I spent quite a lot of time enjoying this blog from the British Museum, which explains several different ways of exploring the museum from the comfort of your own home. I was amazed to discover that you can visit the museum using Google Street View. It took a while for me to get used to the controls, but the level of detail is incredible and in many instances you can read the panels of text by the displays. You can also explore the different galleries for example this is the link to the Albukhary Foundation Gallery of the Islamic world.
Another website with some fascinating online exhibitions is the Kyoto Costume Institute. I particularly enjoyed this one entitled Japonism in Fashion which examines the profound effect of the kimono on fashion.
Moving from Japan to China, this short video presented by Sophie Makariou (President of the Musée Guimet) showcases a stunning semi-formal Imperial dragon robe from their collection. It belonged to the Emperor Jiaqing (1796-1820) and had slits in the front, back, and sides so that it could be worn while horseriding. This robe is generally kept in storage and is only displayed occasionally so this is a wonderful opportunity to see it close-up.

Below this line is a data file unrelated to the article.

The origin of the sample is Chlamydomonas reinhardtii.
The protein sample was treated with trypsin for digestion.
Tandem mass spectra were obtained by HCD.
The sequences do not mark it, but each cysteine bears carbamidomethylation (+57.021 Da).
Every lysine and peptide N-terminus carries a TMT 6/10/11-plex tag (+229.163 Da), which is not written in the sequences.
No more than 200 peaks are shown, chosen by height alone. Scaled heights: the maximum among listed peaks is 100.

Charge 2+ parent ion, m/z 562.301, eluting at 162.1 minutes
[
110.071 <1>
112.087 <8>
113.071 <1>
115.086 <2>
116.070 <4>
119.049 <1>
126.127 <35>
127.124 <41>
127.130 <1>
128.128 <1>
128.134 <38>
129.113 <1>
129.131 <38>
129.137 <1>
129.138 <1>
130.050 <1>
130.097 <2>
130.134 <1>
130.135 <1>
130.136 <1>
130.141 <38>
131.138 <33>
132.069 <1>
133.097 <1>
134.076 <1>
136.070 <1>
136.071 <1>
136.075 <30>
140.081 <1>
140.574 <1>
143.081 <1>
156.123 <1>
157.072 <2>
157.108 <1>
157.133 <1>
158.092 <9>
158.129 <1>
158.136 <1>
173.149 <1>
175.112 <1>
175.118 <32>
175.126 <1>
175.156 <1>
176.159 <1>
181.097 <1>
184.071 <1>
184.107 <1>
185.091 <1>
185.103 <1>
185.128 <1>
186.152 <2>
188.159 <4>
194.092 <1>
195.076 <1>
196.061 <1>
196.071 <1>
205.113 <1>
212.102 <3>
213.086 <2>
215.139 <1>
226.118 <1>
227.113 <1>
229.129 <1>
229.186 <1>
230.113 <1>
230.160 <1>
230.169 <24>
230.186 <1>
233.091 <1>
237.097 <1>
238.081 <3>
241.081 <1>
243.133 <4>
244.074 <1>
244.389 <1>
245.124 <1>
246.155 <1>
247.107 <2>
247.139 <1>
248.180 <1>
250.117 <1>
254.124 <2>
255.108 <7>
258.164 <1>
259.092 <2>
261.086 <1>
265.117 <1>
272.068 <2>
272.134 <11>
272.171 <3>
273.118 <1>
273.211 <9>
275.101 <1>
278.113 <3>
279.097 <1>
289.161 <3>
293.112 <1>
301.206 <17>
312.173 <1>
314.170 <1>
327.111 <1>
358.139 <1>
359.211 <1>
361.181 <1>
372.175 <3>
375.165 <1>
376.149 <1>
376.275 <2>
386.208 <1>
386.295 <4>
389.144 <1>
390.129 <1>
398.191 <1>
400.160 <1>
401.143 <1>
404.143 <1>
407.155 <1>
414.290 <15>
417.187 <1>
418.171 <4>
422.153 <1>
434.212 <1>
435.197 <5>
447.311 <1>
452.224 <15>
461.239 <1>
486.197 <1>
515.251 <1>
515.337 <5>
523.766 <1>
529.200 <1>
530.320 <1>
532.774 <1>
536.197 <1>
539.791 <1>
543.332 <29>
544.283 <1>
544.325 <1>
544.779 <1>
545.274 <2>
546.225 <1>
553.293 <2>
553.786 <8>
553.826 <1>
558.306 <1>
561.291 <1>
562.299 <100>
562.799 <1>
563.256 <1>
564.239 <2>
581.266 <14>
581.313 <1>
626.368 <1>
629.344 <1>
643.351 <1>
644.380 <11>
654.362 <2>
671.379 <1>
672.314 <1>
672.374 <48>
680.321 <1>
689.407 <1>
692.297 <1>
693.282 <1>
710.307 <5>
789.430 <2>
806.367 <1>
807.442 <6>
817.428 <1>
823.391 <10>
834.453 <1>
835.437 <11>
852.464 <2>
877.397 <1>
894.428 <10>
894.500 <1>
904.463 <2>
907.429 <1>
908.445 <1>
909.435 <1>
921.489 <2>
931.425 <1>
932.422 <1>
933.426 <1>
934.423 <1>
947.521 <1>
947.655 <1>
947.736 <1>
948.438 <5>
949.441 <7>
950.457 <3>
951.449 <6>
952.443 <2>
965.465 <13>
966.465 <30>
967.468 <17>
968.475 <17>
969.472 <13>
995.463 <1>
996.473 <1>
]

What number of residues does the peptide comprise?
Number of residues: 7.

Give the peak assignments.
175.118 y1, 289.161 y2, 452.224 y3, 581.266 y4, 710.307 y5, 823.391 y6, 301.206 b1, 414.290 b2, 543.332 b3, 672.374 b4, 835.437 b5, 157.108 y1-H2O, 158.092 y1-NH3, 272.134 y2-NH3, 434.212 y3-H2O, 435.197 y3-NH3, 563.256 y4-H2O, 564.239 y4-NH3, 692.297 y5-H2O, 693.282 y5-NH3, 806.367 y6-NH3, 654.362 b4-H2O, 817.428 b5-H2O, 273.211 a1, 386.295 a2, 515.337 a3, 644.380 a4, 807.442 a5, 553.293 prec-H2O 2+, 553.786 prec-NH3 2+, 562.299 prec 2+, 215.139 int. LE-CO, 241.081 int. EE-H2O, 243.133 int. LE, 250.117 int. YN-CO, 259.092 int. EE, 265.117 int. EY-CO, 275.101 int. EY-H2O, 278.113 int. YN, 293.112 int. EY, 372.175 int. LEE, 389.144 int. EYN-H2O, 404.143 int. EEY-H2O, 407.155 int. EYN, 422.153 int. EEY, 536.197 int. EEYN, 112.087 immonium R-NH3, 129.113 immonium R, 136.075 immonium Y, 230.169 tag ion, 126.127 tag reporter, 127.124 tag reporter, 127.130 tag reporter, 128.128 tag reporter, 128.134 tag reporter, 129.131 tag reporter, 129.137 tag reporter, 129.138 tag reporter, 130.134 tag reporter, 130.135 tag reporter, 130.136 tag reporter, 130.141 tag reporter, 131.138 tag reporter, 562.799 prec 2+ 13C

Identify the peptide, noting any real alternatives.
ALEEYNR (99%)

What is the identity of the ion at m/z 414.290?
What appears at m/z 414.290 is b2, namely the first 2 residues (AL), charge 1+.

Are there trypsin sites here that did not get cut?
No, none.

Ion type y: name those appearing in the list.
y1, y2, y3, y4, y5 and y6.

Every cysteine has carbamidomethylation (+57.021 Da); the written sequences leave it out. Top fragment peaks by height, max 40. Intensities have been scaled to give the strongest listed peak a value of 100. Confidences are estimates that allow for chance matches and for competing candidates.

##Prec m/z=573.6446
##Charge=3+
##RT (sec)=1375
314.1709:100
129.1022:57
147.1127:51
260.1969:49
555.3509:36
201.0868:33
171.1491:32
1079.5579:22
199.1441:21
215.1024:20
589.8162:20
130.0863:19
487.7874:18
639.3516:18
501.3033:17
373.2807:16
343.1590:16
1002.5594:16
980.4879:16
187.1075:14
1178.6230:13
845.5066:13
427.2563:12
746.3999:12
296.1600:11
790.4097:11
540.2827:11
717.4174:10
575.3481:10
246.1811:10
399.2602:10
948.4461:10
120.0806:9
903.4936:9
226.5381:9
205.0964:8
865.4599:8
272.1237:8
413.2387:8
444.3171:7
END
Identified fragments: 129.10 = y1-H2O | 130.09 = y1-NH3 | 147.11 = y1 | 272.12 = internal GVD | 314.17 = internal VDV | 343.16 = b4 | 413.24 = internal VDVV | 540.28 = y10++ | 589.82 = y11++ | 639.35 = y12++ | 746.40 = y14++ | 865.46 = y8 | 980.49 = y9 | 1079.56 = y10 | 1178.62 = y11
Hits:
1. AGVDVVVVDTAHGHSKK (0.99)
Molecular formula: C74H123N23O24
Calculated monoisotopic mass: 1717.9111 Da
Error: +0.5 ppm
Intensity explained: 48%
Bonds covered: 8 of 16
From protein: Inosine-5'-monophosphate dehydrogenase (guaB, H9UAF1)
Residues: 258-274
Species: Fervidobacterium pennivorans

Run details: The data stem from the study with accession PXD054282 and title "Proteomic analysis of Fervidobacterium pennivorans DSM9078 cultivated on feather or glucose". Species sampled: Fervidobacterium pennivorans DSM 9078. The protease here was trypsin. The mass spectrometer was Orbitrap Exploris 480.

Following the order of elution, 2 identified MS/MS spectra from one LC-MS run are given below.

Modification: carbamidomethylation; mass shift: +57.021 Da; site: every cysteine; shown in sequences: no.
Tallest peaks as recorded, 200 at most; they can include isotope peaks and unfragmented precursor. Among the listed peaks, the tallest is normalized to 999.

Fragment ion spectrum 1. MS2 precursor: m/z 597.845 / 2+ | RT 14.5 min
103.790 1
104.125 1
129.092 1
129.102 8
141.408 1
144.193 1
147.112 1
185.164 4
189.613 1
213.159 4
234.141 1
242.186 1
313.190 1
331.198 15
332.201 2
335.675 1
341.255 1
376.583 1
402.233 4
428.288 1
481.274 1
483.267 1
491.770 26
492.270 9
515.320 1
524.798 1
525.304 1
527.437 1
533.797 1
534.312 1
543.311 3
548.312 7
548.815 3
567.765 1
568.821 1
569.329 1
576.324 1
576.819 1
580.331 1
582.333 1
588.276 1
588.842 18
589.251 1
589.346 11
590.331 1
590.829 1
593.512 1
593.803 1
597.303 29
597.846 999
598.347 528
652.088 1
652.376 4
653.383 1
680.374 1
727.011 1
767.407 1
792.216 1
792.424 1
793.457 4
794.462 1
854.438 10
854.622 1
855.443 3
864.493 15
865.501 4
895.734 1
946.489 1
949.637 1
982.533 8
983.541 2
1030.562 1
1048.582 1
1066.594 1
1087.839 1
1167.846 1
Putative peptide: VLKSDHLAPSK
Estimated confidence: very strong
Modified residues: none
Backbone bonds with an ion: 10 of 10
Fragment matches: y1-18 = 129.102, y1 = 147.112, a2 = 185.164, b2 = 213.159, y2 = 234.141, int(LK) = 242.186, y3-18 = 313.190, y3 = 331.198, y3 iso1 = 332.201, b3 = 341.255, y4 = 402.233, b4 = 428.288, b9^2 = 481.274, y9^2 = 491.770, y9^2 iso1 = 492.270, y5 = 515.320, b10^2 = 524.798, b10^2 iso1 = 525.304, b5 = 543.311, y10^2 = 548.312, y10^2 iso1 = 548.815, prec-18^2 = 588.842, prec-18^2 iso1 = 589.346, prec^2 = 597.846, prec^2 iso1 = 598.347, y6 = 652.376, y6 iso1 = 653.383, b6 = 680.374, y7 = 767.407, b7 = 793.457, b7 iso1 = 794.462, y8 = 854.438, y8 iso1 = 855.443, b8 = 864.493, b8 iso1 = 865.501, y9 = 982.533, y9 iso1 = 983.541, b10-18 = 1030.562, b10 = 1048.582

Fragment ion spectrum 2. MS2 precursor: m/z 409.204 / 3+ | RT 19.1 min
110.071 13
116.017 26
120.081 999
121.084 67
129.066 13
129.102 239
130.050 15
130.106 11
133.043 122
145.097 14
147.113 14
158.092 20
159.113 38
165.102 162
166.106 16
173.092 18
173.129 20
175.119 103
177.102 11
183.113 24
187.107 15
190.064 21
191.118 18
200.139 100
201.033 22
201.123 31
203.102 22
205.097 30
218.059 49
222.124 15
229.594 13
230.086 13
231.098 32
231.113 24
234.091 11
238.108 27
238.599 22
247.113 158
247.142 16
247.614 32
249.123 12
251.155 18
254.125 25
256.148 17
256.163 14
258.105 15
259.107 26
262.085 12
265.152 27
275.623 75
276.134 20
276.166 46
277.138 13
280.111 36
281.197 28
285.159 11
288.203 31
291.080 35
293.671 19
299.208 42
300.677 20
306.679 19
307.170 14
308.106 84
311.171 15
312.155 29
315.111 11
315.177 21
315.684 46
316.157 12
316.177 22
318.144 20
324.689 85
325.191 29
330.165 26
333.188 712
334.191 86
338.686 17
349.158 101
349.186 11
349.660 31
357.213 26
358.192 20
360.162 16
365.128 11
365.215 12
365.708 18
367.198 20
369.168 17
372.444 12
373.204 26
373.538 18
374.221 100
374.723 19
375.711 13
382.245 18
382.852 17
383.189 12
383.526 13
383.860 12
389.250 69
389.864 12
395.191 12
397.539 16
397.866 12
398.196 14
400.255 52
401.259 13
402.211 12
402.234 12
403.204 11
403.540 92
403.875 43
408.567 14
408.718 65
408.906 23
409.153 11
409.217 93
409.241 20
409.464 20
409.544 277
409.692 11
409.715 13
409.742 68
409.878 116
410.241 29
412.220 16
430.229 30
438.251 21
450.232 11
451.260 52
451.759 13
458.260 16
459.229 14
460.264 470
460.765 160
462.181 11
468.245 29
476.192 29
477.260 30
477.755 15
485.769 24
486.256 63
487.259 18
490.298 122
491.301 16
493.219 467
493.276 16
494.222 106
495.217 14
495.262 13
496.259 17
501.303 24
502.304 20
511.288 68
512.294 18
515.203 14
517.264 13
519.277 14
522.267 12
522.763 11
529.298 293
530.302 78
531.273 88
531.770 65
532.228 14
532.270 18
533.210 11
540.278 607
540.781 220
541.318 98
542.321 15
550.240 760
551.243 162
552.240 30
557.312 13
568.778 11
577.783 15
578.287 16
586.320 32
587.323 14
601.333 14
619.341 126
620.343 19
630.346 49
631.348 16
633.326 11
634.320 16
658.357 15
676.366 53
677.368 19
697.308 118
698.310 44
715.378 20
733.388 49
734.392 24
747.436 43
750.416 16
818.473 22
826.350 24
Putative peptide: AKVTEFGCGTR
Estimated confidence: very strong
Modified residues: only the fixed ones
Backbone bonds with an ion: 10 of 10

The George Washington University Museum and The Textile Museum have recently launched their free digital catalogue for the Woven Interiors:Furnishing Early Medieval Egypt exhibition. This beautifully illustrated 134 page full colour catalogue was co-authored by Gudrun Bühl, Sumru Belger Krody and Elizabeth Dospěl Williams. The authors look at how these textiles from the early medieval period were used in a variety of settings, describing how they “served as cozy bed cloths, they enlivened bare walls and colonnades with shocking color, they cushioned hard surfaces and veiled sacred spaces”.